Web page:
• Stay with your vehicle until help arrives as leaving it may mean it obstructs snow ploughs, ambulances etc.
• Put on your warmest clothes, keep having drinks, but don’t drink alcohol as this reduces your body temperature.
• If you must leave your vehicle to get help, make sure other drivers can see you and tell other people where you are going.

Knocks & Scrapes

We have seen a rise in minor vehicle incidents this year so far. You can see from the graph that there are some themes emerging. Most of these incidents are hitting stationary objects such as parked vehicles, bollards or gate posts etc. These types of incidents are often caused by the following:

• Rushing – feeling pressure and not taking time to do all the safety checks.
• Lack of experience in larger vehicles. Many of us have only driven small hatchbacks or similar. Driving a larger vehicle requires changing our technique to avoid incidents.
• Driver assistance such as reversing alarms alarms can cause us to neglect our skills at observing and judgement.
• Poor visibility. Some of our vehicles have larger blind spots to the side or obstructed rear view. This means manoeuvring them becomes more challenging.

Please remember that practice makes perfect. If you’re not used to driving a larger vehicle then practicing is important, preferably with someone who is more experienced. You could use FM-D03 Driver Assessment to cover the basics (ignoring the bits that aren’t relevant). Go to an empty carpark or quiet industrial estate or equivalent, where you can turn at a junction, reverse, and park into spaces. Get out and see how accurate you have been. Learn how to judge the size and manoeuvrability of the vehicle. This is particularly important when turning. Larger vehicles require drivers to take bends at a wider angle by turning a bit later round the bend than in a small car.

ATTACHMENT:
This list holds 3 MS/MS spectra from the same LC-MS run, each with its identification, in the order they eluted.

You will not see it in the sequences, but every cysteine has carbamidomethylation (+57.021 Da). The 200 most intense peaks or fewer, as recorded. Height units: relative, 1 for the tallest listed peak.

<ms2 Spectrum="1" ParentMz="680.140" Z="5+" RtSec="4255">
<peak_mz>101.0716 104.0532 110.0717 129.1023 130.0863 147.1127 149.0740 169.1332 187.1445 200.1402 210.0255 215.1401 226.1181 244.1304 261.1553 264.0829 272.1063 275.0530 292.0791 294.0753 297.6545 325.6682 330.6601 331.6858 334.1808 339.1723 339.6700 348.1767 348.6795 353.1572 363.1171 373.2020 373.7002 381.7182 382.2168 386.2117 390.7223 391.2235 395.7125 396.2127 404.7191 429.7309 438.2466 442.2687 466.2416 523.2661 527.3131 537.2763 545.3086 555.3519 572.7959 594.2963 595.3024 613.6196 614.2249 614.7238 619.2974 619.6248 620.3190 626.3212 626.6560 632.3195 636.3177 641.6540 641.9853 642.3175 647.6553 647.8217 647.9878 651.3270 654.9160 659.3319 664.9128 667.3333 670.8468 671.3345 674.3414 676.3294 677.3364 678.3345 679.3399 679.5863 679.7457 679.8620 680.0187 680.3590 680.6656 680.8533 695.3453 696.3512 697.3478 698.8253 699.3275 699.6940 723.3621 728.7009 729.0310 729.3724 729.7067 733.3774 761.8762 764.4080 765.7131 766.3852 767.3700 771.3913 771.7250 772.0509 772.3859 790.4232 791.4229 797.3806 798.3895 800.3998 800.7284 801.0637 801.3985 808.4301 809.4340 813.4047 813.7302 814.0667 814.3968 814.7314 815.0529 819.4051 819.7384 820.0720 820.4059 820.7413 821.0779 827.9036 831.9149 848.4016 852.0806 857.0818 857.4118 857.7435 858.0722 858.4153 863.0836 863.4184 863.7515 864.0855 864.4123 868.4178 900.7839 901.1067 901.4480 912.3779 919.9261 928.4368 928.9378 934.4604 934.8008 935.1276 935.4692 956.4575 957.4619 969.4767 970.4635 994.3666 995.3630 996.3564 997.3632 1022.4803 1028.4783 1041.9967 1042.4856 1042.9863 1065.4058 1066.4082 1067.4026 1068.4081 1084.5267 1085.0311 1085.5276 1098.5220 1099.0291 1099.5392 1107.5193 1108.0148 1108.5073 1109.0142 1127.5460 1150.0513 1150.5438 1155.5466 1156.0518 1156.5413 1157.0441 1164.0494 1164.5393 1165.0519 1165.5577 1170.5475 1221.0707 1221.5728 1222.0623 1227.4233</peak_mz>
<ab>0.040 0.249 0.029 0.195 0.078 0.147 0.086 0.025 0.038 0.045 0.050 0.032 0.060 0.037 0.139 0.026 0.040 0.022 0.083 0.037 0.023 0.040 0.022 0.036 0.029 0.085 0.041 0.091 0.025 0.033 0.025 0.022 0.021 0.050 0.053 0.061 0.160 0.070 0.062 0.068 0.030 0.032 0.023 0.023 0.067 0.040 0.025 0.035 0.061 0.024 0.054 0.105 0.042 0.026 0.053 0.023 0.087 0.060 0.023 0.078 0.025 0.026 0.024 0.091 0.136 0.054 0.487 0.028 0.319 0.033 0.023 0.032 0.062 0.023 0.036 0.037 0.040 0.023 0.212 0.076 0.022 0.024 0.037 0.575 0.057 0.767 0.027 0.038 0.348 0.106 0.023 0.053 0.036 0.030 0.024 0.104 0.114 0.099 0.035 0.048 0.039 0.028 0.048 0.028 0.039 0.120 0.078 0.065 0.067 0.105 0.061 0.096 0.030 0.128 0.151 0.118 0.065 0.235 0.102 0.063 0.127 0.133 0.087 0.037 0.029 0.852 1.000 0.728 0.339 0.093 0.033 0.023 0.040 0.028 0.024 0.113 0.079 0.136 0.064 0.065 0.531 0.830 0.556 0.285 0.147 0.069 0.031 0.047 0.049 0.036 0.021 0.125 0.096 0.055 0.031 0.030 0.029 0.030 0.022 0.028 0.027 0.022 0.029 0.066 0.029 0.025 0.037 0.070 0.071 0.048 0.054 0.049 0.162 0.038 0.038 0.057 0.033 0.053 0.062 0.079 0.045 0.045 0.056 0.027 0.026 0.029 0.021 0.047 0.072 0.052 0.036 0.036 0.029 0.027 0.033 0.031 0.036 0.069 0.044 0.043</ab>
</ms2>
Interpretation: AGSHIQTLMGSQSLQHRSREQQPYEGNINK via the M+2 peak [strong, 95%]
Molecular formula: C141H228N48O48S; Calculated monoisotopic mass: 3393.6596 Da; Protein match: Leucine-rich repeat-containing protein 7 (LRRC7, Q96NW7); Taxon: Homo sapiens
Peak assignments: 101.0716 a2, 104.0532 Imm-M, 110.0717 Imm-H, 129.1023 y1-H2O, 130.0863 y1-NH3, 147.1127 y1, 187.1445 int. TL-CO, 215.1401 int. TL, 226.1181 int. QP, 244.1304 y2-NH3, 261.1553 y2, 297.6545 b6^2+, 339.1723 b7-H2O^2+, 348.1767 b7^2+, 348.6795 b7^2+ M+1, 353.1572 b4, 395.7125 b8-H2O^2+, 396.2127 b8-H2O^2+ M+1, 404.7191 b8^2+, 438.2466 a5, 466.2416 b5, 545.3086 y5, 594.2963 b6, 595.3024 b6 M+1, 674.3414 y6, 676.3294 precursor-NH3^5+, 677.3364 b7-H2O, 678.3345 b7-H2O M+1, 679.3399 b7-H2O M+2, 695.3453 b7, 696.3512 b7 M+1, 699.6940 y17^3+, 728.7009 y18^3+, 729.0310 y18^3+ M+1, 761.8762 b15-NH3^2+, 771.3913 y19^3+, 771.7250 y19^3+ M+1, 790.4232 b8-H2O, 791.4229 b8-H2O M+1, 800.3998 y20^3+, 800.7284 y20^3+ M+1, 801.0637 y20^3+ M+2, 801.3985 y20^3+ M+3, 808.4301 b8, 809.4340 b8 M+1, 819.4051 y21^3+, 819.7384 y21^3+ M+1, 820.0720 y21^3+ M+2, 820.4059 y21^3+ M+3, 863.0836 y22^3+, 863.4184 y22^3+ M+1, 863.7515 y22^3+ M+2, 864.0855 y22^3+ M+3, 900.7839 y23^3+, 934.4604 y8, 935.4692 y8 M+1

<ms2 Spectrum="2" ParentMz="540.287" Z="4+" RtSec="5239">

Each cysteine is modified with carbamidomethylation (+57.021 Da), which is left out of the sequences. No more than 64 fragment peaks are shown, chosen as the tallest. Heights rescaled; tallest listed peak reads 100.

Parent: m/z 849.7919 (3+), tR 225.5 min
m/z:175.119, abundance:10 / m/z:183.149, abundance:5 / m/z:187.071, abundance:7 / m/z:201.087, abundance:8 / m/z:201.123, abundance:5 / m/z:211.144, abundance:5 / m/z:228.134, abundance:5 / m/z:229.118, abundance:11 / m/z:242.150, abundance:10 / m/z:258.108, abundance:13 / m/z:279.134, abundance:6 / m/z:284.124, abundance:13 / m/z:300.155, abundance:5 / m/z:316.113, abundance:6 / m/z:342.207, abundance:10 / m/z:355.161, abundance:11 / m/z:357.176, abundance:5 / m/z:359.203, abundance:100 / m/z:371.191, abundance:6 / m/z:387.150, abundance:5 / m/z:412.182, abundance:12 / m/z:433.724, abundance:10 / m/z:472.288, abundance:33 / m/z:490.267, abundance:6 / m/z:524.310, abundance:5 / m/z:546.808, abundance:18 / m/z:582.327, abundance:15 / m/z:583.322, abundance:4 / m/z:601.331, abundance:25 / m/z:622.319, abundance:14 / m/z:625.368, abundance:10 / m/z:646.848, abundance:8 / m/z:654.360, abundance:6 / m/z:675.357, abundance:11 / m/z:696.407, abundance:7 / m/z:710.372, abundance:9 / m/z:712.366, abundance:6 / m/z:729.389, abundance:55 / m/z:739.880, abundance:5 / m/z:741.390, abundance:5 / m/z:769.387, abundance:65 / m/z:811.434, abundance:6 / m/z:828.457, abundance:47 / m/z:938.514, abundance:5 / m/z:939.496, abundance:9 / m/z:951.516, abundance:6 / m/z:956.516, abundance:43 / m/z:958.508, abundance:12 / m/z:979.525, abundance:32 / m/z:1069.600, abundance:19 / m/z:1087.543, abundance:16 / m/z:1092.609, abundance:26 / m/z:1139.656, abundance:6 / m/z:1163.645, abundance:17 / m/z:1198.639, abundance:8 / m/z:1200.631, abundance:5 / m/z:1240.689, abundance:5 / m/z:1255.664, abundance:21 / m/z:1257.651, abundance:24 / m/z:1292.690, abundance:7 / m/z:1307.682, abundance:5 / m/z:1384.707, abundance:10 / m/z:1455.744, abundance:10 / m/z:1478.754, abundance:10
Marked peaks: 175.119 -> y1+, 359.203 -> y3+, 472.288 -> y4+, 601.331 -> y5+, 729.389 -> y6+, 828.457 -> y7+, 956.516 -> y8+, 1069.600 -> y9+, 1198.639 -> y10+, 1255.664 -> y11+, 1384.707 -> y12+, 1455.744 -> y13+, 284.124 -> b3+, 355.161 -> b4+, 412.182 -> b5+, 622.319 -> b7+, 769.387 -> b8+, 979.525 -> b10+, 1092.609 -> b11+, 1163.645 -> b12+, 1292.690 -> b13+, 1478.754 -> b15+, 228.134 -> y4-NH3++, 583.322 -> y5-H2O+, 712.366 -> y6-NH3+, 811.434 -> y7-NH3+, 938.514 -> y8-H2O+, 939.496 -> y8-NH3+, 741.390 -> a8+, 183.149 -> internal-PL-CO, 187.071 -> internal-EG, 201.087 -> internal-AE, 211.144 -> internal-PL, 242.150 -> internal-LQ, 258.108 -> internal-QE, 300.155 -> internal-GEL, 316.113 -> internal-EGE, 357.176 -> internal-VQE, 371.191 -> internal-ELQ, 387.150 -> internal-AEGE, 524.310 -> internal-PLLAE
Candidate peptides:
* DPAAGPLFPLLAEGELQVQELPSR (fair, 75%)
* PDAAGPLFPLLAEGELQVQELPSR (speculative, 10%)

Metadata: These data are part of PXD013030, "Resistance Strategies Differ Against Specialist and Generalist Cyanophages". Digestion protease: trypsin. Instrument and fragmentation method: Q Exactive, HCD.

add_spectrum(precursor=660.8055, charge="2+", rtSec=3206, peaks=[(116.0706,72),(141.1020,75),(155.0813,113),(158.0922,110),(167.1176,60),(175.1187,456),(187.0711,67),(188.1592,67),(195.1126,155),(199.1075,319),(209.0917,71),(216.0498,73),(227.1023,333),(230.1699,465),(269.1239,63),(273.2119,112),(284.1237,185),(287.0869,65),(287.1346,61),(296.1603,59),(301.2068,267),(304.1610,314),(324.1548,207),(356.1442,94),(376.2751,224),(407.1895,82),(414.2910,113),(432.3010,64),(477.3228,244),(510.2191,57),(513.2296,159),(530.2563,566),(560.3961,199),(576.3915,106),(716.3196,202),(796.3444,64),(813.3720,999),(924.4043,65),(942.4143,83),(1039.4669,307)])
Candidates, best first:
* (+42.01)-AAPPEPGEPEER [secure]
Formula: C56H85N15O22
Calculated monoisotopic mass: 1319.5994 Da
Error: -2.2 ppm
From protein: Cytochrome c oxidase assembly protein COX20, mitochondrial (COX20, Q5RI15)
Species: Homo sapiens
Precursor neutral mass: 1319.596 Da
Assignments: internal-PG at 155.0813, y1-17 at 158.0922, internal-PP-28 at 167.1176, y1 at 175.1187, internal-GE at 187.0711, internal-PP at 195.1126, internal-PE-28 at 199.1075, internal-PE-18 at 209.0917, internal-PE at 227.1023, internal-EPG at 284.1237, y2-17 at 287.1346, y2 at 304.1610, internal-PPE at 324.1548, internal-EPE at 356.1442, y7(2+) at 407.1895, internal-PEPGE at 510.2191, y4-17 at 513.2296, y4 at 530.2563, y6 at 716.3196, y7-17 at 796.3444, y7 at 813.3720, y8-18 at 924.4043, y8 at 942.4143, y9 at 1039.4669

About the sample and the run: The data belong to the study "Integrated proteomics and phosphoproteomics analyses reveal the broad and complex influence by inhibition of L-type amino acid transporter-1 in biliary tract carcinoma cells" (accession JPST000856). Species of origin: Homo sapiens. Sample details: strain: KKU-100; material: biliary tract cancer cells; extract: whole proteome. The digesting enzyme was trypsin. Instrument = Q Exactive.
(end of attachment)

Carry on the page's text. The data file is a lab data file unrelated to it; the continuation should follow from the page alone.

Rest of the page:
Consider buying and installing blind spot mirrors if your vehicle doesn’t have one fitted.

Try to avoid the need to reverse by parking further away from shop entrances but where you can drive forwards into a space and forwards out.

If you need to reverse, get out and see how much space you have before reversing. Have a look around the vehicle as the front end can hit obstacles when reversing round a corner. You could use a banks person to direct you, but this can be dangerous and needs careful planning and risk assessing. A banks person should be trustworthy and responsible. They need to wear a high visibility top, stay well clear of the vehicle, and ensure they always remain in view of the driver either in a mirror, or by standing off to the side and maintaining eye contact with the driver. The
banks person should also agree hand gestures and signals with the driver before manoeuvring begins and the driver should carry out the manoeuvre very slowly.

Sharing your location via WhatsApp

Sharing your location with a colleague or loved one can be a safety measure when working alone. For those of you who use WhatsApp there is a clever way of doing this via a message. This can be done in 4 simple steps, here’s how:

If you have never used WhatsApp and now think you might want to then check out these two websites to understand more:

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TCV are committed to supporting a community network of groups and organisations who share that vision.